Anti-circumvention duty moratorium

Anti-circumvention duty moratorium

June 23, 2022 | By Keith Martin in Washington, DC

Tariff moratorium regulations are expected soon.

The US Department of Commerce must issue regulations to implement a 24-month moratorium on any anti-circumvention duties that Commerce decides later this summer to impose on solar cells and panels imported from Vietnam, Malaysia, Thailand and Cambodia.

Financiers reacted positively to news of a moratorium, but with some caution about whether they would be able to proceed with financing of stalled solar projects.

Auxin, a US solar panel manufacturer, could still file suit to block implementation. The Biden administration is using authority under section 318 of the Tariff Act of 1930 to waive tariffs on “food, clothing, and medical, surgical and other supplies for use in emergency relief work.”

Projects that would be uneconomic if they had to bear the tariffs may still be delayed until after regulations are issued and the market has a chance to assess the merits of any lawsuit. (See “Tariffs, Inflation and Other Challenges” starting on page 1 in the June 2022 NewsWire)

President Biden issued a proclamation on June 6 authorizing the US Secretary of Commerce to “consider” taking action to waive duties on solar cells and panels imported from the four Southeast Asian countries, “under such conditions as the Secretary may prescribe,” until 24 months after June 6 or, if earlier, until US solar panel manufacturing can increase significantly enough to declare an end to the “emergency” requiring the tariff waver.

The Commerce Department issued two statements the same day indicating that it will implement the moratorium.

The implementing regulations will have to be vetted by the US Treasury and Department of Homeland Security before they are issued.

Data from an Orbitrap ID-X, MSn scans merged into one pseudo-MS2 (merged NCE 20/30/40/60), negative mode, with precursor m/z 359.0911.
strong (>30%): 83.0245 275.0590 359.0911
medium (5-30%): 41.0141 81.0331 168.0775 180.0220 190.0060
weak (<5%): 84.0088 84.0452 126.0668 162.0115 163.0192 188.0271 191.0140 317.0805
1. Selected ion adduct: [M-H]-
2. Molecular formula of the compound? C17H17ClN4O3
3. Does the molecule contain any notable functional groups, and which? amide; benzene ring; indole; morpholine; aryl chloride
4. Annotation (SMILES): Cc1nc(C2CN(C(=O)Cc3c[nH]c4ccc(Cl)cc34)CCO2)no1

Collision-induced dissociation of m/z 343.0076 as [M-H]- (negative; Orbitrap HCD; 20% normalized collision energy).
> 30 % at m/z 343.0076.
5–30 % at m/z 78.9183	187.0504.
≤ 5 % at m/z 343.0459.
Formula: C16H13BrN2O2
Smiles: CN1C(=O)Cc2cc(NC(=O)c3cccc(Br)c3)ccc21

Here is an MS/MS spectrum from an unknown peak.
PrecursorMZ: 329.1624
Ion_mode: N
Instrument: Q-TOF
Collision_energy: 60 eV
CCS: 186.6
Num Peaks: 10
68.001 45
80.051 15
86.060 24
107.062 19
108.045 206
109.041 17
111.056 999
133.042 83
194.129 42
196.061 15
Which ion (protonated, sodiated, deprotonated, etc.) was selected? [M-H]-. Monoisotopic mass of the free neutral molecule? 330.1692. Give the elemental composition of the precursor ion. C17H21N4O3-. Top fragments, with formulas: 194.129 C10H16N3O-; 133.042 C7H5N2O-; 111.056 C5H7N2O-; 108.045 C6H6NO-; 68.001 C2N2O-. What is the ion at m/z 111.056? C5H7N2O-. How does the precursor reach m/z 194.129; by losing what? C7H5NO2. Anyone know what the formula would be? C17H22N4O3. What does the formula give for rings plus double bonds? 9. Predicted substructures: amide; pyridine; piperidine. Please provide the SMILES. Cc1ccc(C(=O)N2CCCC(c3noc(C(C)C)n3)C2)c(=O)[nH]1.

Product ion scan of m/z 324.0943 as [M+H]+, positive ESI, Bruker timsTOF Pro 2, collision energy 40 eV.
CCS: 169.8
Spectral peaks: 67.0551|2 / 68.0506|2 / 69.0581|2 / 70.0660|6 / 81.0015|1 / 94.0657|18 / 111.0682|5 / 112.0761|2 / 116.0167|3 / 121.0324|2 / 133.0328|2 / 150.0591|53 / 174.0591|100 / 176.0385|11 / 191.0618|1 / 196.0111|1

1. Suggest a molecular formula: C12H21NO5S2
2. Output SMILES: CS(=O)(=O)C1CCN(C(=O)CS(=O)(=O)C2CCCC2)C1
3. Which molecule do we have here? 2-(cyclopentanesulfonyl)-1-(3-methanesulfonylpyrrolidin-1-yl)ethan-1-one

Commerce is investigating whether solar panels entering the United States from Vietnam, Malaysia, Thailand and Cambodia are essentially Chinese panels that would be subject to anti-dumping and countervailing duties if imported from China directly. If so, then they will be subject to the same such duties as Chinese panels.

Approximately 80% of solar panels imported during 2021 came from the four countries and fewer than 1% came from China directly. The US has been collecting anti-dumping and countervailing duties on Chinese panels since 2012.

The current China-wide rate for anti-dumping duties is 238.95% and for countervailing duties is 17.1%. Many manufacturers are subject to significantly lower anti-dumping duties after demonstrating to Commerce that their dumping margins are lower than the China-wide margin. Chinese-made panels are considered “dumped” if they are sold in the US for less than they are sold in China.

The countervailing duties on some Chinese manufacturers range a little above or below the China-wide rate. (For more detail, see “Solar Panel Import Duties” in the March 2022 NewsWire.)

Commerce has until August 29, 2022 to make a preliminary determination in the investigation and until April 3, 2023 to make a final decision.

The moratorium regulations will have to address whether any duties will apply retroactively to panels imported before June 6. Commerce has authority to impose them on solar panels imported as far back as November 4, 2021.

Most current solar panel supply contracts put the tariff risk on the US customer. However, presumably panel suppliers will have to take the risk that their panels will make it past US Customs within the 24-month period. (For other market reaction, see “Project Sales Closing Despite Circumvention Risk” starting on page 11 in the June 2022 NewsWire.)